Section 18 for sulfoxaflor (Transform WG) on sorghum for sugarcane aphid

The EPA has granted a Section 18 for the use of Transform WG (50% a.i. sulfoxaflor) on sorghum for managing sugarcane aphid in certain counties in Virginia. The expiration date is November 30, 2018. All applicable directions for use, restrictions, and precautions on the label, and Worker Protection Standards, must be followed except as modified in the Section 18 document. In part, the Section 18 lists a foliar application rate of 0.75-1.5 oz of product per acre, with a maximum of 2 applications per year, resulting in a seasonal maximum application rate of 3.0 oz of product per acre per year. Please be sure to read and follow the entire label and Section 18. Thanks to the Virginia Department of Agriculture and Consumer Services, Office of Pesticide Services, for their assistance.

Peanut-Cotton Infonet Update

The Peanut-Cotton Infonet is up and running for the 2018 growing season. As in previous years, the website will provide:

  • Maximum, minimum, and average air temperatures
  • Average soil temperature at a 4 inch depth
  • Daily and accumulated (from May 1) peanut heat units
  • Daily and accumulated (from May 1) cotton degree-days
  • Daily and total seasonal (from May 1) rainfall
  • Last effective spray date for peanut leaf spot
  • Sclerotinia blight risk
  • Frost advisory (from September 25th to completion of harvest)

The web address has changed slightly and the website can be found here.

Soil temperatures in southeastern Virginia have been cool over the past couple of weeks (average less than 60 °F), and cool, wet conditions in some fields will favor seedling diseases in early planted crops. A warming trend over the next week will hopefully result in more favorable planting conditions towards the beginning of May.

For questions or concerns regarding the Peanut-Cotton Infonet throughout the growing season, contact Dr. Hillary Mehl (hlmehl@vt.edu).

Wheat Disease Update – April 19, 2018

Currently the wheat crop in Virginia is near flag leaf emergence, and flowering will start within a couple of weeks. As flowering begins, be sure to monitor the FHB risk in your area using the Fusarium Head Blight Prediction Center website. Currently, most of Virginia has low risk for FHB infection. The exception is the Eastern Shore where risk is moderate to high in many areas, especially on susceptible varieties such as Shirley. Powdery mildew outbreaks have been observed in some fields this season, and incidence of common rust has been sporadic. Stripe rust has been found in North Carolina, but it has not been reported from Virginia. The 2018 Wheat Fungicide Efficacy Table can be downloaded below. Once wheat approaches the heading stage, keep in mind that strobilurin fungicides should no longer be applied. For specific wheat disease management recommendations or assistance with disease identification, contact Dr. Hillary L. Mehl (hlmehl@vt.edu).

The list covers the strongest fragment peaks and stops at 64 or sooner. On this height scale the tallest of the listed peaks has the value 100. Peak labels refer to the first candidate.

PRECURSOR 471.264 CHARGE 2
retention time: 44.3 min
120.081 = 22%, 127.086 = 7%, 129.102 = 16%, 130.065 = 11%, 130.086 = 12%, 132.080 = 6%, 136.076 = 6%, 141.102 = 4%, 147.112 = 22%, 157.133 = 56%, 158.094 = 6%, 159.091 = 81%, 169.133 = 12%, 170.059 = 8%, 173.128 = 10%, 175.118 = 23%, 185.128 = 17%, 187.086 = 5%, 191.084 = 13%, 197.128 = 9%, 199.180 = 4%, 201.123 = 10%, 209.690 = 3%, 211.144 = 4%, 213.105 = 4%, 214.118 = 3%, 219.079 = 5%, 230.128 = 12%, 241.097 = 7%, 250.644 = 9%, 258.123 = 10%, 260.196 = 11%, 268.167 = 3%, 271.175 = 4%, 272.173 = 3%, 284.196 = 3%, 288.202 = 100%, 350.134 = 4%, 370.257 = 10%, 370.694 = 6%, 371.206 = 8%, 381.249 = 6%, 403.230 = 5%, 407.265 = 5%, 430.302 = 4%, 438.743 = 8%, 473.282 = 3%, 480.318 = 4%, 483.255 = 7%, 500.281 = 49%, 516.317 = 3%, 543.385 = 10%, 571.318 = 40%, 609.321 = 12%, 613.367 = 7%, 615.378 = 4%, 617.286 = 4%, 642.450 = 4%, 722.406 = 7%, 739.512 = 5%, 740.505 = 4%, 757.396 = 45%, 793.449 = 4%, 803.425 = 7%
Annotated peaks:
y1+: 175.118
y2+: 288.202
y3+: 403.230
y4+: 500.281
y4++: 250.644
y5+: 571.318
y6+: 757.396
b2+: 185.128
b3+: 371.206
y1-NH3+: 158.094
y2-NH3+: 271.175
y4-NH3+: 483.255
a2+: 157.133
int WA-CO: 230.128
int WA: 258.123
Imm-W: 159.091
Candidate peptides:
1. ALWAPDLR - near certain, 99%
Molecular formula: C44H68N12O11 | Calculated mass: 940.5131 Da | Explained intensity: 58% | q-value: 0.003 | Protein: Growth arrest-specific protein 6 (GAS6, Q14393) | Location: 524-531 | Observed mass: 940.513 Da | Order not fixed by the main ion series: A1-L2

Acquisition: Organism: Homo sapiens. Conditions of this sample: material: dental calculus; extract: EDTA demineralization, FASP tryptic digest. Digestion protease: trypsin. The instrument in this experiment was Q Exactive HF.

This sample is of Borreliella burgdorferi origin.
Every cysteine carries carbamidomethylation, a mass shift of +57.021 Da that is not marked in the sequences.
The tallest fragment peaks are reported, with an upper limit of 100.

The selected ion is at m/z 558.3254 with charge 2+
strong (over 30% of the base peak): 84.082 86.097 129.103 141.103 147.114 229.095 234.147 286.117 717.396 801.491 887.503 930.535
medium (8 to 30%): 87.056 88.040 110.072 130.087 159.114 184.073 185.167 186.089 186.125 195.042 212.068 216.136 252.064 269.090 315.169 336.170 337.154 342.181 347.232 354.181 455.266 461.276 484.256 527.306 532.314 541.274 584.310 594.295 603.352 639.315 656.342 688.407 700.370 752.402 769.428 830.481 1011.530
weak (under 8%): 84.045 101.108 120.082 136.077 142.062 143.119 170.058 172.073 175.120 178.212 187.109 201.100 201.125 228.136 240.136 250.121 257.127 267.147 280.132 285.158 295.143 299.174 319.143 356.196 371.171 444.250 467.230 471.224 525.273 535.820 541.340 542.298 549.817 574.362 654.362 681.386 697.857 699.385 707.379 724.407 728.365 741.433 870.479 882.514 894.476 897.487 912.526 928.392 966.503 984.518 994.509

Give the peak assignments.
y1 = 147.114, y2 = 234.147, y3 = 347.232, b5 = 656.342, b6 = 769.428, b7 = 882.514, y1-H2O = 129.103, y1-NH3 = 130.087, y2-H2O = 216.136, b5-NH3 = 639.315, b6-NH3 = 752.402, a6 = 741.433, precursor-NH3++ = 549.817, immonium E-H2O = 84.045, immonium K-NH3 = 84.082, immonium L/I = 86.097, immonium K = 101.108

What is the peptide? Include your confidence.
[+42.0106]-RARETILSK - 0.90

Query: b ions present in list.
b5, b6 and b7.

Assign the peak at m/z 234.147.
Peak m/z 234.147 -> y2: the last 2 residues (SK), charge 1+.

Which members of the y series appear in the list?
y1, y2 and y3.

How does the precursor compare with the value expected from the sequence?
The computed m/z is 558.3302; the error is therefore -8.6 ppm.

2018 NCERA 184 Wheat Fungicide Table

Wheat Disease Update – April 12, 2018

Currently the wheat crop is in the jointing stages, and we are several weeks away from flowering. Currently the Fusarium head blight (FHB) risk is low for most areas of the state except for the Eastern Shore. These conditions may change as the wheat crop approaches flowering, so be sure to continue monitoring the FHB risk tool (http://www.wheatscab.psu.edu/). Moderate to severe outbreaks of powdery mildew have been reported from several fields in the past week. Be sure to scout wheat fields at this time and apply fungicide when disease is first detected. The updated Wheat Fungicide Efficacy Table can be downloaded below. For specific wheat disease management recommendations or assistance with disease identification, contact Dr. Hillary L. Mehl (hlmehl@vt.edu).

 

NCERA 184 Wheat fungicide table 2017_Final

Invitation to NRCS/VCE Cover Crop Training–April 12, 2018

You are invited to attend the 2018 Natural Resources Conservation Service/Virginia Cooperative Extension Cover Crop Training on Thursday, April 12, 2018 (9:00 am to 3:30 pm) at the Virginia Tech Tidewater Agricultural Research and Extension Center (6321 Holland Rd., Suffolk, VA). The event is free and open to the public. Lunch will be provided–please RSVP to Gail White (guwhite@vt.edu) by April 5 so that she can get a head count for lunch. Here is the agenda: Final Agenda_April 12 2018

If you are a person with a disability and desire any assistive devices, services or other accommodations to participate in this activity, please contact the Tidewater Agricultural Research and Extension Center at 757-657-6450 during business hours of 8 a.m. and 4:30 p.m. to discuss accommodations 5 days prior to the event.  *TDD number is (800) 828-1120.

Another Online Dicamba Training Option

Earlier this week I posted links to BASF’s online dicamba training module.  Here is another online training option from Monsanto.  Again, Michael and myself encourage applicators to attend face-to-face trainings, but know that extenuating circumstance exist.  You can access the training at the link below.

 

http://www.roundupreadyxtend.com/stewardship/education

 

As always, feel free to contact us with any questions or concerns.

Online Dicamba Training

BASF’s dicamba training module is now live! To access the training visit engeniastewardship.com and click on the training tab.

This online training module satisfies the US EPA requirement for mandatory dicamba training. It should be utilized as an alternative training opportunity for individuals who are unable to attend in-person trainings. BASF and Virginia Cooperative Extension strongly encourages in person training because it offers opportunities for dialogue and questions. Individuals can request in person trainings on engeniastewardship.com.

This online training module will NOT fulfill the Engenia® herbicide label requirement for training in the following states:

  • Alabama, Arkansas, Georgia, Indiana, Mississippi, Missouri, and North Carolina: state university / extension training only
  • Kentucky and Louisiana: in-person training only
  • Florida, Illinois, Iowa, Minnesota, North Dakota, Oklahoma: Currently in-person training only

Time to start planning for horseweed/marestail

Charlie Cahoon and Michael Flessner, Extension Weed Specialists at Virginia Tech

Horseweed or Marestail